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Blackbird Academy Foundation Series Tutorial

Electrical Levels in Audio Production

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8 Videos | Length: 11min 50sec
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    Electrical Levels in Audio Production

    This course lays out the types of electrical signals that flow from, into, or through microphones, instruments, processors, consoles, and speakers.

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    What Is a Decibel?

    In audio production, the decibel is used to measure the operating level, the intensity of sound or electrical output produced by a piece of gear.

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    Consumer vs. Pro Audio Gear

    Audio gear falls into two categories, professional and consumer. What differentiates the two in the broad sense is the intended use.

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    Mic Level

    The electrical output level of a microphone is very low, so weak in fact that its output is measured in millivolts noted by the symbol mV.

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    Line Level

    Once any audio signal is boosted to professional line level, it can be freely routed to other pro audio gear such as compressors, EQs, converters, consoles, and the inputs of powered speakers.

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    Instrument Level

    Instruments such as guitars, basses, guitar pedals, and electronic keyboards are consumer audio devices with high impedance, unbalanced outputs referenced at -10dBV.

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    Speaker Level

    Once the signal has been recorded and its time to hear your work, it must be sent through another transducer—a speaker or a set of headphones—to send the signal through the air once again on the way to our ears.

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    Electrical Level Recap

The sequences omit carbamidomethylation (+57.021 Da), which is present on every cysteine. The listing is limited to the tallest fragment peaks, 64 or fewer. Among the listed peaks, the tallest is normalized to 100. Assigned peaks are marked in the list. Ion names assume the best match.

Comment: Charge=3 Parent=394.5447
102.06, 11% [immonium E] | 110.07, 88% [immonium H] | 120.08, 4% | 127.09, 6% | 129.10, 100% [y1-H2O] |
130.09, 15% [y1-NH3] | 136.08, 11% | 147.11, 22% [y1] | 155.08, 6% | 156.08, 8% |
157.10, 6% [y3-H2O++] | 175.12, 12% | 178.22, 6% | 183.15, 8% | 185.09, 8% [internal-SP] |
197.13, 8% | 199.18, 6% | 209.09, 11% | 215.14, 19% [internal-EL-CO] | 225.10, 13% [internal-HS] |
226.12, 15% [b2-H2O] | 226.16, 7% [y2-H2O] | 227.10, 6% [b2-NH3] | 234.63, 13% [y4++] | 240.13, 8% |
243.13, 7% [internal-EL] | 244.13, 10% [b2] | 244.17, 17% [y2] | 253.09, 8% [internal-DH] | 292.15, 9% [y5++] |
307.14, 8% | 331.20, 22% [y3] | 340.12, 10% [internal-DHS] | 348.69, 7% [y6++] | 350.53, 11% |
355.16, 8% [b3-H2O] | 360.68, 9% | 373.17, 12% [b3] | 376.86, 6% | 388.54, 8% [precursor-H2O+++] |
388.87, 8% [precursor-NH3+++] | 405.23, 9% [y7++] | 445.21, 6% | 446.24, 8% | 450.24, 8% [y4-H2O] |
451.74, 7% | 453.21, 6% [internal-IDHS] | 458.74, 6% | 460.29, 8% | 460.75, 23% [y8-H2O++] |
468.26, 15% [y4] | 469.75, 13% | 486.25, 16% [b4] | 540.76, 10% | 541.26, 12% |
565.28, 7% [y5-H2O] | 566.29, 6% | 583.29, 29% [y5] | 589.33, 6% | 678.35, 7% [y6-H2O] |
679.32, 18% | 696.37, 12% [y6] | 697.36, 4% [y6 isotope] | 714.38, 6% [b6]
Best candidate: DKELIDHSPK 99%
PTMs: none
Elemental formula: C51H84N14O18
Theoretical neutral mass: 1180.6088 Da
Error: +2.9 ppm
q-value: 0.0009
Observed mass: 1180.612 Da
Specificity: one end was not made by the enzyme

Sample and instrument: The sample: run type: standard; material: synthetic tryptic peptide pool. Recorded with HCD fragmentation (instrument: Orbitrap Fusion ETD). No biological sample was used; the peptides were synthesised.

A recap of the Electrical Levels in Audio Production course.

Product Overview


To achieve great results when recording, processing, and mixing audio, it’s important to know the levels at which various pieces of musical and studio gear operate. This course digs deeper into the operational qualities of studio gear in the signal chain.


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Audios
Submitted 3 years ago

Truly dismal and occasionally wrong, so sayeth an electrical engineer

Sorry, this one's an absolute loser. For instance, the second video is the most confusing mess I've ever seen of an explanation about measuring levels in dB. To start, there's no mention of where the basic dB measure comes from (i.e. ten times the base-10 log of the ratio of two values, whether the values represent voltage, power, or something else), which is essential in understanding all the variants (dBu, dBv, etc.) I can appreciate the producers wanted to avoid math but, sorry, you can't and it's not that difficult to explain the concept. Another problem: There is no explanation of why signal level measurements in dB are increased by ADDing numbers to the measures when the change in level is a multiplicative process. For instance, if you double (x2) a voltage, its dB measure has 6 added to it--so how does that come about? The video should explain these things. And why would you add 3 dB to a measure of power if the level was doubled but 6 to a measure of doubled voltage? You won't find the answer here. Another biggie: impedance is defined in one of the videos as something like the resistance to signal flow. Yes, resistance hampers signal flow but what about the capacitance and inductance effects? You can have lots of capacitive or inductive impedance with essentially zero resistance in capacitors and inductors! The impedance of a wire (or air or speakers or human bodies or anything else) is defined as the combination of these three effects and their differences should be explained, which should be pretty easy to do with animations. I could go on but I think I've made my point. I'm never sure how to rate videos, especially the second pair of stars after the written review--are they meant to apply to Groove3 videos in general or somehow refer to this particular series? I'll assume the former and give 4 and 5 start ratings since, in general, I really like Groove3 videos. Most are very high quality. This one, however, is one of the worst I've seen.

I am a: Hobbyist